First thing, except if he's an alien or something, make him human. Don't give him or her blue hair or green feet. (That tip was just for beginning writers who were wondering if they should make their main characters "interesting".) If you want the character to be believable, don't make him a superhero or anything like that either. Also, make him have real emotions and excitement(and don't forget realistic movement.) Don't have someone look inside their safe and se that their secret file is missing, and be like...ok, here I'll give you a story example.
Barney walked into the room. He walked to the safe. He flicked the switches, and did the codes, and blah blah blah, etc., etc. He opened the safe door... and saw... NOTHING!
Barney cried out, "Oh dear. My file is missing along with all my money." He stared into the safe. **(Why would he just stare into the safe without freaking out?)** "I'd better go call the police." **(DUH!!!)**
I try to put myself in my characters 'shoes'. I think things through and I try to remember conversations that I have with others and how things were expressed. I love arguments because I create intense scenes and dialogues that bring you into the story. Lets you feel like you are right there.
I have an imagine in my mind of what a character should look like. Sometimes I'll picture a friend or relative and take it from there. Sometimes it's a movie star. I write the name of the person I'm describing and the name of the character in the book. At times I've described the character and included a well-known star's name to assist the reader. For example, I described an individual in my last book and stated, "the likeness was uncanny, it could have been Ed Asner seated behind the desk".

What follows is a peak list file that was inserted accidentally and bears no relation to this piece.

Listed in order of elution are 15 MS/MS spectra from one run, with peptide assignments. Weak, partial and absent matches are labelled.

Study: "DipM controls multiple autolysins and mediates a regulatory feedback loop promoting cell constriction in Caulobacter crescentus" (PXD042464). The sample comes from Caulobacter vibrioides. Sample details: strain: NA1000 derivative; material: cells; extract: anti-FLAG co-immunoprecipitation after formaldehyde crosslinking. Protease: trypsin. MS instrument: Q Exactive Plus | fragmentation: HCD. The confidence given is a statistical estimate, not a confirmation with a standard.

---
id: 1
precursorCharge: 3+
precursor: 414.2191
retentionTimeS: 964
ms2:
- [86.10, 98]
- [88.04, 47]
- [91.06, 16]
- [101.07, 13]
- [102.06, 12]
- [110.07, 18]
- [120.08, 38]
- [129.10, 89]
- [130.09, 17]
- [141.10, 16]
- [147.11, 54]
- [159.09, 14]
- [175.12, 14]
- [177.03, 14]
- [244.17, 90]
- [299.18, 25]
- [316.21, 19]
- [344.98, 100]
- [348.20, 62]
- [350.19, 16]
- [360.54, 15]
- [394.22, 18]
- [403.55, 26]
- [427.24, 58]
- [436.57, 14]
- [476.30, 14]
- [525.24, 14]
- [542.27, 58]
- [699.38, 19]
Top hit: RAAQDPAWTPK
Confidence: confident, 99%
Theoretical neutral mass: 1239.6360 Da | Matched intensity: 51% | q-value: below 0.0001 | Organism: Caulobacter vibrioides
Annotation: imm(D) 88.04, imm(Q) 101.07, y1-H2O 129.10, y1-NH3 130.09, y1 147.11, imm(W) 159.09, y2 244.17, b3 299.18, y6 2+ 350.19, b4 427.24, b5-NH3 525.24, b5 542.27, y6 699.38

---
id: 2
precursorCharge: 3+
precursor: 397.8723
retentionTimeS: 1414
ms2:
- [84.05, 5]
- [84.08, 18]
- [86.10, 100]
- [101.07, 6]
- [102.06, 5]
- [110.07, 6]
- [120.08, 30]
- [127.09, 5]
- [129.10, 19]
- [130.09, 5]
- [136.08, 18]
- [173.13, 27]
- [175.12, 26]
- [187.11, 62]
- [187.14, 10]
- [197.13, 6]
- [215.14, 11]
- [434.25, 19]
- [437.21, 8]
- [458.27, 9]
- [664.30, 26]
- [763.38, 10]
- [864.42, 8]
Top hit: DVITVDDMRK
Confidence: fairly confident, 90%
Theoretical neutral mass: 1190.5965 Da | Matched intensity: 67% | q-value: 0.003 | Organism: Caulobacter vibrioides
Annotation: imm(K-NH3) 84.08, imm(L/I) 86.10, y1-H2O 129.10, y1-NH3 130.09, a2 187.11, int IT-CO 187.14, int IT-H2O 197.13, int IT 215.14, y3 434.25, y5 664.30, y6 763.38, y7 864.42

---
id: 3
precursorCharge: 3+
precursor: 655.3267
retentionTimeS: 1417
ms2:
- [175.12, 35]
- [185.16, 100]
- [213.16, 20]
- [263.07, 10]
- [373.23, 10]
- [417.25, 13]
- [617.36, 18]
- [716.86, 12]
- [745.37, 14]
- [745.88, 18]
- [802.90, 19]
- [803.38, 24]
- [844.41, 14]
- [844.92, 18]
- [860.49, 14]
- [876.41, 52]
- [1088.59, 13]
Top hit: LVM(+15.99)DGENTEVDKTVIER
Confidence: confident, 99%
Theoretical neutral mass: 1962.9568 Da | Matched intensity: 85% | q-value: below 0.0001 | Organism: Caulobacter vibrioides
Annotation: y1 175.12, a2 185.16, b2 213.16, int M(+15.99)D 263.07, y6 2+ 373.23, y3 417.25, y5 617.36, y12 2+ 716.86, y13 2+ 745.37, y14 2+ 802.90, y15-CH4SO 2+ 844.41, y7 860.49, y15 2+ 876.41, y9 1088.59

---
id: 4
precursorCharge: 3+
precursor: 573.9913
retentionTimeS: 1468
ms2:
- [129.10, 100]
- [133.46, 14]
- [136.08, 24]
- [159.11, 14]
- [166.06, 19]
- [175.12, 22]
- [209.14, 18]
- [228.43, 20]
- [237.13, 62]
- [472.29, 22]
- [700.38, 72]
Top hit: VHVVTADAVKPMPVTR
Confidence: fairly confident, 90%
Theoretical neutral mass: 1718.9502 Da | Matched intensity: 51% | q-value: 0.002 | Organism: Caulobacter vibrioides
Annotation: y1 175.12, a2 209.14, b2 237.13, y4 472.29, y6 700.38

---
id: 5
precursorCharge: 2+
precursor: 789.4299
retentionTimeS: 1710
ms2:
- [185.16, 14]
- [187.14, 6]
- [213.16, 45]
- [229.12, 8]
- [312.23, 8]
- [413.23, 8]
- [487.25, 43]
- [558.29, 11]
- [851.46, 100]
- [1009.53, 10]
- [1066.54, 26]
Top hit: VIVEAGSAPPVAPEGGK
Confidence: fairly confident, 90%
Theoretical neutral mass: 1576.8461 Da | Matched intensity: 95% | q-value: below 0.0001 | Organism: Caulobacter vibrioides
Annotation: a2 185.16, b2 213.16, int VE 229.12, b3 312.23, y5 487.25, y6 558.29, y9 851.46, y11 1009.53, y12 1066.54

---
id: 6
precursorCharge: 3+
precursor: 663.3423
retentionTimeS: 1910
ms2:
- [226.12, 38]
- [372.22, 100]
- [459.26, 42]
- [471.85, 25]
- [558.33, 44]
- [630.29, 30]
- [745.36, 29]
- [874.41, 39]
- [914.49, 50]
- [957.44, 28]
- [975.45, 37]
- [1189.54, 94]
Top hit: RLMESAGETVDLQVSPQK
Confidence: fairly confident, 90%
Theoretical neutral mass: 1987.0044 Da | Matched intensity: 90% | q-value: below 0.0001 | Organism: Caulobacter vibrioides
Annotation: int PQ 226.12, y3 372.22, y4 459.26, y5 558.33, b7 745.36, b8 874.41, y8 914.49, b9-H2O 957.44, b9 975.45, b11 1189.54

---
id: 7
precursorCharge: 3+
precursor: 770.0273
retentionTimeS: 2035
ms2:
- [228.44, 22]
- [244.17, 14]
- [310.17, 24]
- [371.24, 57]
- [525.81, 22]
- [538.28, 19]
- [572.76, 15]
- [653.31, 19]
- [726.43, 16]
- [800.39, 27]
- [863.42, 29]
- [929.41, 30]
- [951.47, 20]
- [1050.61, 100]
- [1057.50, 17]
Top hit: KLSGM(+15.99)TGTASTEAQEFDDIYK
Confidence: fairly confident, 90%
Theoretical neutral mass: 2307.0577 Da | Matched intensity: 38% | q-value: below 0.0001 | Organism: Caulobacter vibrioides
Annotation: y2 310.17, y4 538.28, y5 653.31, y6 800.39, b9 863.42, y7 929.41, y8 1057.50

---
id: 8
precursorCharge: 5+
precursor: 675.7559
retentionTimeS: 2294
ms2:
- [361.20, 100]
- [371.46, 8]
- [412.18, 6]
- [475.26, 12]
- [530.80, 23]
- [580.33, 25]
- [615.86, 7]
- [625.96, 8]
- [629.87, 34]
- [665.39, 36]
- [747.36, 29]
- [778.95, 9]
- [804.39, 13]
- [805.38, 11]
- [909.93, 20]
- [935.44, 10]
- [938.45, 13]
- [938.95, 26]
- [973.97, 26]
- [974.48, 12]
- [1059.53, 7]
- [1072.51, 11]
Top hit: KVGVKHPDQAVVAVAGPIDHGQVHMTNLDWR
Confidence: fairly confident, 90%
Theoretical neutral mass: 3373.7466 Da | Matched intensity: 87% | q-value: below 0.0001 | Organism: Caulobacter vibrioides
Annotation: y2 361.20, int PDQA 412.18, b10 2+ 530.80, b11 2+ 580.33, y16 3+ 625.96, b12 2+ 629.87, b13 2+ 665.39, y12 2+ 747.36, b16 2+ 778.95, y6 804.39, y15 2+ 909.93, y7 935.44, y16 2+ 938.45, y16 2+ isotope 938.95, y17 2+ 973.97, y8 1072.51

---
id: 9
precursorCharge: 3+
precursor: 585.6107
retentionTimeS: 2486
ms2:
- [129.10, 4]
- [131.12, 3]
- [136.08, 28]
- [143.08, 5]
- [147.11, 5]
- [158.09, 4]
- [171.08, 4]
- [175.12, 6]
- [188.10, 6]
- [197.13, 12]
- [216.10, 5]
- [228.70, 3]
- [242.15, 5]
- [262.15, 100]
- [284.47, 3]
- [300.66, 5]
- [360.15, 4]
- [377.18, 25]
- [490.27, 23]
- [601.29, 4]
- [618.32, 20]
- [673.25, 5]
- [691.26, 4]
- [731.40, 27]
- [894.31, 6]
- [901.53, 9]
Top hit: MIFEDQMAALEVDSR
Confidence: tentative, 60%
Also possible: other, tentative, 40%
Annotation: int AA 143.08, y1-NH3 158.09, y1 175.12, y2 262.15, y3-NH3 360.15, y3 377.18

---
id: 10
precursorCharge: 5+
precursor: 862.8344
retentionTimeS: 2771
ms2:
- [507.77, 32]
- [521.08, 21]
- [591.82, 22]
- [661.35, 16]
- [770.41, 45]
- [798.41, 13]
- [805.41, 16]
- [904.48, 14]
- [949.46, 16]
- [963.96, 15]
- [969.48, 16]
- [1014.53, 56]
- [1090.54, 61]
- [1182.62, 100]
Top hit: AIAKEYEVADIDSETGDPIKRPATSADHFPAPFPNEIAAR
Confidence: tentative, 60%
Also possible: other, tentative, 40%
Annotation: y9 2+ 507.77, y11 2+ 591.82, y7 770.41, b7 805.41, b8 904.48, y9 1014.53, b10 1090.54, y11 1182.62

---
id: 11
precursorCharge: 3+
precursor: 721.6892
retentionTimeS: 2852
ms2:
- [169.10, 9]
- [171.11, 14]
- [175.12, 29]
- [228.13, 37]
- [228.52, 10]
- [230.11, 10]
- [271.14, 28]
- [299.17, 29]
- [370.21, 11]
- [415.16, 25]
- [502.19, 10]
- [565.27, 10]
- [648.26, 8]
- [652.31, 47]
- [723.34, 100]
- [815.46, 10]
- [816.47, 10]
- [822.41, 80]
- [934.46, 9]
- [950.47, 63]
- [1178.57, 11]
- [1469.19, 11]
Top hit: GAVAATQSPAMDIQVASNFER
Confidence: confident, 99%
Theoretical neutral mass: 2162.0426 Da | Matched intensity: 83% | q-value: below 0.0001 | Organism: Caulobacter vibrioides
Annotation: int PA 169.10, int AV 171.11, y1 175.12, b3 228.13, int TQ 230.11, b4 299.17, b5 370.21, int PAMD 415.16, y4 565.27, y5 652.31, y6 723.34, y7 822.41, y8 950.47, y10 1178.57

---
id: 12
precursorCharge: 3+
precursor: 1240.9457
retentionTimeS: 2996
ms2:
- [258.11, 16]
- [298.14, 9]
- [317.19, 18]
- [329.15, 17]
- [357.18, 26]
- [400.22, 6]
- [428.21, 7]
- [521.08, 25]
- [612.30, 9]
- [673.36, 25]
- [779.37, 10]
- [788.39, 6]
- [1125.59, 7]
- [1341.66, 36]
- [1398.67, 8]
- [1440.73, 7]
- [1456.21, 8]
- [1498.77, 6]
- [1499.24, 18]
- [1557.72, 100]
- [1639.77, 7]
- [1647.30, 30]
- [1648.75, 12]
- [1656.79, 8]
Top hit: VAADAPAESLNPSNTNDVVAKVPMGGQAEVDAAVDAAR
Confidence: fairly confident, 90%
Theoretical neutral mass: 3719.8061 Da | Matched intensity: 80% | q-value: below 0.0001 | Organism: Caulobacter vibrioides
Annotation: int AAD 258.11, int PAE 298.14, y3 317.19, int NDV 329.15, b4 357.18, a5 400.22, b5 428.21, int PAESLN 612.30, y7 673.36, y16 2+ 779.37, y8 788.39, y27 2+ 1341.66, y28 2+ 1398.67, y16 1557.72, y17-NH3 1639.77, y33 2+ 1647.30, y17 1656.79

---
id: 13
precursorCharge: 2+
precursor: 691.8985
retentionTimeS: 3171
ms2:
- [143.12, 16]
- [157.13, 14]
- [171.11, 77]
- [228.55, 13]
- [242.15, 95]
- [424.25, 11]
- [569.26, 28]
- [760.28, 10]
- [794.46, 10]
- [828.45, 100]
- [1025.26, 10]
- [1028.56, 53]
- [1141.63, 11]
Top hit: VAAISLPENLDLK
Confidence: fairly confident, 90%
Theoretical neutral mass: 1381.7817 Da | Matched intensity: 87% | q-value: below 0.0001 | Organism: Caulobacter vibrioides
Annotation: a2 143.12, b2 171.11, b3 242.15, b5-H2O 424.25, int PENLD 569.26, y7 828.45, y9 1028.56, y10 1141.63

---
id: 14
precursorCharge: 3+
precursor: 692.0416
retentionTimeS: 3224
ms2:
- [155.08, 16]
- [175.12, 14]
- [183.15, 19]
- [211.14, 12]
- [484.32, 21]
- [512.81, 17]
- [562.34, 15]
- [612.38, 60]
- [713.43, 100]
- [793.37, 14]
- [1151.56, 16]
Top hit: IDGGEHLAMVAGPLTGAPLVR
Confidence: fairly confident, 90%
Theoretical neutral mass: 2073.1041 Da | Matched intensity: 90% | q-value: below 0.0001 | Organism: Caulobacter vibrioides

The reader must believe the character is real. Since I write non-fiction, my characters actually lived, which makes them, by definition, real. The writer's responsibility is to make even a character that had lived or is alive seem like one about which compels the reader to want to know more.
I try to base my characters on my own life and experiences. There is a lot of me in most of them but I believe that an author needs to do one of two things to be successful. He has to either write about what he knows absolutely or write about something that nobody else can dispute, like life-after-death or Klingon Psychology.
Complexity. A character must be flawed to appear authentic.
What do they contribute in the story? Do they help or hinder the main character?
In the book, "The Muslim empire and the land of gold", the man who found the gold fields, Ophir, is known by name only in the Bible so I needed to show his background story and how he discovered these vast fields.
Dialogue is key!!! You have to actually read what you have written OUT LOUD to see how dialogue sounds. Sometimes things that look just fine on screen or in print sound ridiculous out loud, which is something you should know in case your novel gets optioned for film (haha). The biggest ‘mistakes’ I see writers of all levels making are over-writing (for instance, saying “my egregious error” instead of “my stupid mistake”), and trying to be utterly, painfully ‘correct’ at every grammatical turn. Yes, we all know that you aren’t supposed to end a sentence with a preposition—but that’s how we talk. Nobody says, “About what is that book you’re reading?” It’s, “What’s that book about?”